If Manmohan Singh is the hero, Sonia Gandhi has to be the villain: The politics behind Sanjaya Baru’s book

Those of us who have been part of the Delhi political journalism circuit are well aware of a slew of anti-Manmohan Singh pieces in all leading publications in the last few months leading up to the elections. In fact, even news organisations that have otherwise been known to be pro-Congress were seen to be blaming all ills that fell on the country on the good doctor. One wondered, what had suddenly happened.

I distinctly remember one particular week when all mainstream weekly magazines with similar covers attacking Manmohan Singh. There wasn’t even any particular incident that warranted such a sudden detailed coverage. Just recently, perhaps a week before the elections, I once again read an anti-Manmohan piece. This one blamed the prime minister for the trouble the Congress finds itself in today.

The gist of all these articles has been simple – the Manmohan Singh-led UPA government is not the same as the Congress party. The Gandhis – particularly Rahul Gandhi – are not to be blamed for the troubles of the government. Though Sonia Gandhi is the head of the alliance and the political mistress, no one can dare blame her. So, the natural scapegoat is the poor PM.

One has to read senior journalist and former media advisor to the Prime Minister Sanjaya Baru’s book The Accidental Prime Minister: The Making and Unmaking of Manmohan Singh​ in this content. While the entire Lutyens Delhi elite are debating whether it has been ethical on the part of Baru to release his book in middle of an election campaign, I believe the details of the book are more important than the timing of the launch.

For the first time we have someone who was in the know of things putting forward Manmohan Singh’s side of the story. It does not exactly glorify Singh, but it does clearly explain his predicament. Right from selecting his principal secretary to major policy matters, rightly or wrongly the prime minister has been dependent on Sonia Gandhi. BJP leader Arun Jaitley rightly tweeted that nothing in Baru’s book is unknown. Perhaps not unknown in Delhi’s political, bureaucratic and media circuits, but this book comes at a time when over 800 million Indian voters are selecting their next government and it is important for the electorates to know more about their outgoing prime minister. It is important to know about Singh so that the history can judge him better. It is important to know so that we can look at the one of the longest serving prime ministers in a fairer manner. It is important to know so that we can look at the accidental prime minister beyond the ugly collusive plug by the political and journalistic nexus. To quote Baru – When the story of his (Manmohan’s) life and achievements is fully told, he will be judged more fairly than now.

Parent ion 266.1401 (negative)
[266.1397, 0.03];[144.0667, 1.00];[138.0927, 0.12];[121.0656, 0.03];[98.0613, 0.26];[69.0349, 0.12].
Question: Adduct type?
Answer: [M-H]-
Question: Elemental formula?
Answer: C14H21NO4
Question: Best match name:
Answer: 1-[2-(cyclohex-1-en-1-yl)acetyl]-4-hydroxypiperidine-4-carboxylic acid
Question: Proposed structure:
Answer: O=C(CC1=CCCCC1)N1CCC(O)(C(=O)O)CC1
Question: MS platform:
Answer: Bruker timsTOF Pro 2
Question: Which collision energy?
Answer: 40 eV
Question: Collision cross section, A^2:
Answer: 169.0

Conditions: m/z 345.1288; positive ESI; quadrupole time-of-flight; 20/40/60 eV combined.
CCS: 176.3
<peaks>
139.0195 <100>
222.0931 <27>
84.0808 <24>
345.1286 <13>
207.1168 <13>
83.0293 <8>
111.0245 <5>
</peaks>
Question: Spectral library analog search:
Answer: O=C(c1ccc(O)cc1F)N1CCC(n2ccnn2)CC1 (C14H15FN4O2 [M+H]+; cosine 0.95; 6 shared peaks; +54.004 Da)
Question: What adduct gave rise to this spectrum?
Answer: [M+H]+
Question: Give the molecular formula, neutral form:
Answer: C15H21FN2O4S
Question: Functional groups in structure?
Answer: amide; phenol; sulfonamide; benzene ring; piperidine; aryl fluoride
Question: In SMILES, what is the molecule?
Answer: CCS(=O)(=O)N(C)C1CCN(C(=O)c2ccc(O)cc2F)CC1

Baru’s book is also about how Indian bureaucracy works. It is also about how Delhi elite work. After Tavleen Singh’s Durbar, this is perhaps one of the few books that give us a peep into non-egalitarian democratically elected governments in Delhi. The writer himself is a part of the elite who has benefited from his contacts, some of which seems hereditary, including contact with former Prime Minister Narishma Rao.

Baru’s book is also about Sonia Gandhi and the Congress. And perhaps the reason for so much discomfort within the party and among the Gandhi family apologists in the media. Without giving out too much of what the book says, what one can say is, if the hero of the book is Manmohan Singh, the villain, inevitably, is Sonia Gandhi. (Senior ministers like P Chidambaram, who are otherwise unavailable for interviews or even to defend the parties in the run up to the elections, have suddenly jumped in to defend their party president.) Unlike Manmohan Singh’s former political boss Narsimha Rao, Sonia didn’t stand by Singh as much one would have liked her to do. Baru talks about the enormous pressure from the likes of Pranab Mukherjee and Arjun Singh on Rao to get rid of Manmohan Singh as finance minister, but Rao stood by him (incidentally, Rao also led a minority government).

Sonia, on the other hand, let her party men and women make a fool of the institution of the prime minister. Not only did Congress and non-Congress ministers surpass Manmohan Singh and deal directly with Sonia on key governance issues, Sonia failed to control party leaders planting stories left, right and centre against Manmohan Singh in the press. The idea, it seems, was to launch Rahul Gandhi and create a separate entity. The party and the government are different, we were told time and again. And look what Rahul Gandhi made of the party.

After the infamous Press Club incident in which Rahul Gandhi ‘tore off’ a cabinet decision, the same lot is now busy planting stories against their vice president. We will of course call it a struggle for the generational shift within the party.

Read the book. (It’s out of stock but e-copy available on Flipkart).

Kunal Majumder is Associate Editor (Digital) at Zee Media Corporation. He tweets @kunalmajumder.

Originally published on dnaindia.com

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